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They Co-Created Epic Musical Theater During Pandemic. The Real Story Is Their Friendship

The people who call themselves Nye and Terran met two years ago at a goth picnic in Asheville’s Riverside Cemetery.

“We decided we should have a meeting to see whether or not we were psychopaths,” Terran said. “So we picked a neutral location that now lives forever as the Waffle House of Friendship, so that we could get to know each other and decide whether we wanted to be friends, and it was like a fire started.”

That fire, as Terran put it, has resulted in an artistic achievement astonishing in its breadth and ambition. “Vacant Arcadia” is a musical theater opus airing online, in sound only, over 10 episodes spanning about 5½ hours. The show premieres March 18 through an online company called Holophonic Theatre.

Terran, age 41, wrote most of the dialog. Nye, who is 19 years younger than Terran, composed the music. Both use they/them pronouns and prefer using names they’re known by within the goth community rather than their birth names.

The pair cast seven performers from more than 100 who auditioned from around the world, most of them drawn by a TikTok video call for performers that attracted more than 15,000 views.

Up to that point, Terran’s writing experience was confined to poetry, short stories and a one-act play. Nye earns a living as an audio engineer for a YouTuber and had never formally composed music before. The notion for the show foretold the writing of it—all from middle-of-the-night sessions, sometimes all-nighters, during the pandemic.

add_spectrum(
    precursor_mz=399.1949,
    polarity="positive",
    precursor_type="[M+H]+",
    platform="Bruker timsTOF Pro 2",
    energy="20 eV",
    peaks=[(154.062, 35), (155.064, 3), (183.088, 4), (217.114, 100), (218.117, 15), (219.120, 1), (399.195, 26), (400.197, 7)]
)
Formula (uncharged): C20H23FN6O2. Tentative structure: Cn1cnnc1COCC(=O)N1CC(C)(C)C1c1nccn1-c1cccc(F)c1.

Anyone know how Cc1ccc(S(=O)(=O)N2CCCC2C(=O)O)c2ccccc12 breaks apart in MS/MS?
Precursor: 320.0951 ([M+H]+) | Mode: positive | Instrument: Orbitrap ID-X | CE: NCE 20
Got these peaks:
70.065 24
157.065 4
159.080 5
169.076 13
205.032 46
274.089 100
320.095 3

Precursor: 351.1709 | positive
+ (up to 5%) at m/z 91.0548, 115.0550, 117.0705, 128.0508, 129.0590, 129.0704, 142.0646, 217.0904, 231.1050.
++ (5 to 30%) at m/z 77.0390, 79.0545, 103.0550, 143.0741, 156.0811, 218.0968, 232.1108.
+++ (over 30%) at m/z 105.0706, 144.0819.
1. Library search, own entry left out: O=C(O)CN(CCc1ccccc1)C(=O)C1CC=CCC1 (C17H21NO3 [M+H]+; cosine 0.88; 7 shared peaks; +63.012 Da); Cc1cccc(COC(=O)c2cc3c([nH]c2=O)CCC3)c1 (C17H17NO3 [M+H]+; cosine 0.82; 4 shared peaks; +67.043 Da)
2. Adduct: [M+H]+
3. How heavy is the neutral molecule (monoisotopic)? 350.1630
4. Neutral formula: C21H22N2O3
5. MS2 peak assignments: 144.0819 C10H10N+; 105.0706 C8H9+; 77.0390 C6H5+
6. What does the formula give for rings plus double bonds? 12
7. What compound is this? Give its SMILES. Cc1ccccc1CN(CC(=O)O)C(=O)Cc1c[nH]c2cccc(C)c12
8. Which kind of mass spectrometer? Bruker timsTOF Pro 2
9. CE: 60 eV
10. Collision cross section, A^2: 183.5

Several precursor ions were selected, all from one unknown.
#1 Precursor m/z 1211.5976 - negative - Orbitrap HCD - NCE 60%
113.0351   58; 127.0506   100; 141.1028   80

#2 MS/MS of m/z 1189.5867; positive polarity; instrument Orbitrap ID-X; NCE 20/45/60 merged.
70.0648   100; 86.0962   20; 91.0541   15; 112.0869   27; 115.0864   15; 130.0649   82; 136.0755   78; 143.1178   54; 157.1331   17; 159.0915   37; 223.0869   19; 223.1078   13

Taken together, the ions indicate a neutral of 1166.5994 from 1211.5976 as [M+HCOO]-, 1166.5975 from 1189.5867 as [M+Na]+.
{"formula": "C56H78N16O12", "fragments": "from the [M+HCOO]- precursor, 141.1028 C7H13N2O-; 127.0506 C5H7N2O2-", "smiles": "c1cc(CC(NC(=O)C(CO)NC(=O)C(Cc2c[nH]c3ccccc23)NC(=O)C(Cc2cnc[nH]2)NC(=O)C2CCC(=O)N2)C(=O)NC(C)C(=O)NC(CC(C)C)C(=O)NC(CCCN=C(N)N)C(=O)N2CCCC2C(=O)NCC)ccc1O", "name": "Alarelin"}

“It was probably on some level of sleep deprivation and it was definitely at, like, 3am,” Terran said about the seed of their idea.

“Oh yeah, it was definitely at 3am,” Nye added. “But at the same time, I like to think that both Terran and myself are kind of terrifying creative forces that will commit to very intense ideas and actually follow through with them. It just seemed ‘why not, you know?’ We both have the capacity to create crazy, crazy things.”

While the show features queer characters and queer culture at its foundation, Terran and Nye built the show around characters they found interesting and figured out the overarching story only deep into the writing process. The show explores Identity, addiction and personal transformation amid critical illness.

“Being someone on the LGBT spectrum, we don’t always get representation in media or get to have that sense of community in a normal way,” Nye said. “So we wanted to present something where it was normal.”

“The point of the play is not to have a platform for queerness,” Terran said. “The point is to tell a really good story in a queer space.”

The real story is the friendship Terran and Nye found in each other despite nearly two decades difference in age, cemented over sunset-to-sunrise marathons of smoking, talking and writing.

“I don’t want to say Nye wasn’t my best friend before we got into this, but they were definitely my best friend afterwards,” Terran said.

“We’re just both really crazy, artistic people and we get absolutely electric around each other,” Nye said. “So when we’re in the same space together, nothing but crazy and amazing things could happen, right?”


Matt Peiken, BPR’s first full-time arts journalist, has spent his entire career covering arts and culture.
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